Cantra reached down, gripped the frail covering where it lay against the inner wall of the casket and pulled. There was a moment of strong resistence before the cloth came free, revealing a corded brown body loosely clad in a short white shift; her feet, as long and gnarly as her hands, were bare. Cantra yanked the restraint from its anchorage on the second wall and flung it to the floor.

In the casket, the captive stilled, took a hard, deliberate breath–and opened her eyes.

Red they were, deeply so, very much of a color with the guildlord’s wine, with no white to be seen, and the long dark lashes curling up. She stared into Cantra’s face, her sharp, downy features tightening.

Cantra raised her hands, fingers spread, in the common sign for peace. The woman took another deliberate breath, and raised both of her long, gnarly appendages, in imitation.

“Where,” she said, halting, as if her tongue were not quite accustomed to the taste of the mercantile language, “do I awake? In the care of friend? Or foe?”

Well, now, that was the question wasn’t it? Cantra thought.

Slowly, displaying no threat, she lowered her hands to her sides.

“You find yourself a passenger on the good ship Flicker,” she said, taking care to speak each word clearly, in consideration of an unpracticed ear. “I am Cantra, prentice to Captain-Owner Pleny Torvin.”

“Ship,” the other repeated. “To what shore are we then bound?”

Another pointed question, that. Cantra sighed. “Kineo,” she said, that being last filed, and no need for this woman, just yet, to know more than Vantegra Port.

The wild brows pulled together and the ruby eyes narrowed.

“That is no port known to me or to my house,” the woman in the box said at last. “I think that this must be no proper seaship.”

“Seaship, no,” said Cantra. “Flicker sails the stars.”

The ruby eyes flew wide. “The stars,” she repeated, toneless.

“Just so,” Cantra assured her briskly. “Now, you have had courtesy of me–my name, the name of my captain, my ship and the port to which we are bound. May I not have your name?”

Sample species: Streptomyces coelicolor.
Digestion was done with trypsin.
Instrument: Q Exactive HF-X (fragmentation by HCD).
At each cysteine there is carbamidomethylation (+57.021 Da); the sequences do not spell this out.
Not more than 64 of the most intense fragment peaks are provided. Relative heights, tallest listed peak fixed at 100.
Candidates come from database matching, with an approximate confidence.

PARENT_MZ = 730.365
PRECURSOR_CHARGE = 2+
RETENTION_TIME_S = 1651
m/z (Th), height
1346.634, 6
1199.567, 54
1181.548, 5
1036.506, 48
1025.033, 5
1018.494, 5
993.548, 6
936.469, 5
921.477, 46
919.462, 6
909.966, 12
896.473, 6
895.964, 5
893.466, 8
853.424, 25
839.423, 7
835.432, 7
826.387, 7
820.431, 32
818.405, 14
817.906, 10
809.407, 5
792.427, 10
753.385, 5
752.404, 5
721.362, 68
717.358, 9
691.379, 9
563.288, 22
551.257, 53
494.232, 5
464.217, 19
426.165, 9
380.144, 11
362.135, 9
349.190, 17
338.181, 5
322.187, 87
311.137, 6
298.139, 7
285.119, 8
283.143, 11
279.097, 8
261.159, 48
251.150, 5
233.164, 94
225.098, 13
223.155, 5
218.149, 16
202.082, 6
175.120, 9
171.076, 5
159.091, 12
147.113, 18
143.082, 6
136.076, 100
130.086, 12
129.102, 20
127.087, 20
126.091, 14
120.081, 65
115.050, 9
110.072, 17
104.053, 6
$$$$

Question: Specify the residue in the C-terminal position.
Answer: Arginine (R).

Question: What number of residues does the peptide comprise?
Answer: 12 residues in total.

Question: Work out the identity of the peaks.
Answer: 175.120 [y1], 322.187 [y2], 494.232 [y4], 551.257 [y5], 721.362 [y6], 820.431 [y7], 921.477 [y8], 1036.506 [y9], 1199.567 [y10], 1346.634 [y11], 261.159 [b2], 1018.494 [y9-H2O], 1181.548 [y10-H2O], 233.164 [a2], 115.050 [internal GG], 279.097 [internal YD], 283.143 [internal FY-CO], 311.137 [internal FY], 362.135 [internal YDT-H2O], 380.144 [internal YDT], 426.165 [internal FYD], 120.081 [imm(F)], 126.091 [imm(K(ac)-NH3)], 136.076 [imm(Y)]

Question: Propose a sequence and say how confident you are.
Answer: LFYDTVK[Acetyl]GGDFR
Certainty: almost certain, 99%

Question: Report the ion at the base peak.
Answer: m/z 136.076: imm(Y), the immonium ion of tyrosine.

The deep red eyes gazed up into her face, expressionless. An old game. Cantra returned stare for stare, her breathing slow and sure. The woman in the casket looked aside.

“I am called–”

A chime sounded–the half-kwatrane warning to translation end. Cantra moved a hand.

“Quickly, your name. I must to the tower in a heartbeat.”

One wild brow lifted, imperious.

“I am Sartony Tokai of House Tan Jevonese,” the woman said. “I am valuable. Return me and be rewarded beyond your dreams of wealth.”


  1. Regina Cohen’s avatar

    Wow. Beautifully written and, as one said above, a painful stop. Do let us know when this can be expanded upon, even in a short form to understand and resolve immediate situations with ship, Sartony, and Pleny. Best wishes. Cheers. Regina


  2. Ed Greenberg’s avatar



  3. Jackie’s avatar

    You guys are that good.
    I was so ready to hear more. The stop was almost painful.
    Splinters are so wonderful – small stories are added to the overall world knowledge.
    Time to reread Crystal Soldier….


  4. Carol Briscoe’s avatar

    in Crystal Soldier there is a remark about a woman who literally was one with the vines. Any relation? Like all of the above, I am left wanting to know the outcome. And what has happened to Pleny.


    1. Sharon’s avatar

      Probably. The concept makes a reappearance in “Necessary Evils,” a short story, too.


    2. Cherub Laws’s avatar

      I have to echo the other comments. What happens next and what has happened to Pleny.

      I know you have a lot on your pates but would love for this to be continued when you have the time.


    3. Alice Dang’s avatar

      Great short. Leaves me with the question of what happens next. Maybe it’s perking at the back of your mind and you will revisit this piece when your other obligations are done.

      Thank you


    4. Kristian’s avatar

      This passage left me yearning for an in depth account of Cantra’s pre-Crystalization adventures! No pressure to the authors, just hope.


    5. barbara erwin’s avatar

      You know that sigh of satisfaction that you have at the end of a really good piece of writing? The one that leaves you wishing and begging for more, Please? That would be me, right now. Thank you Sharon and Steve!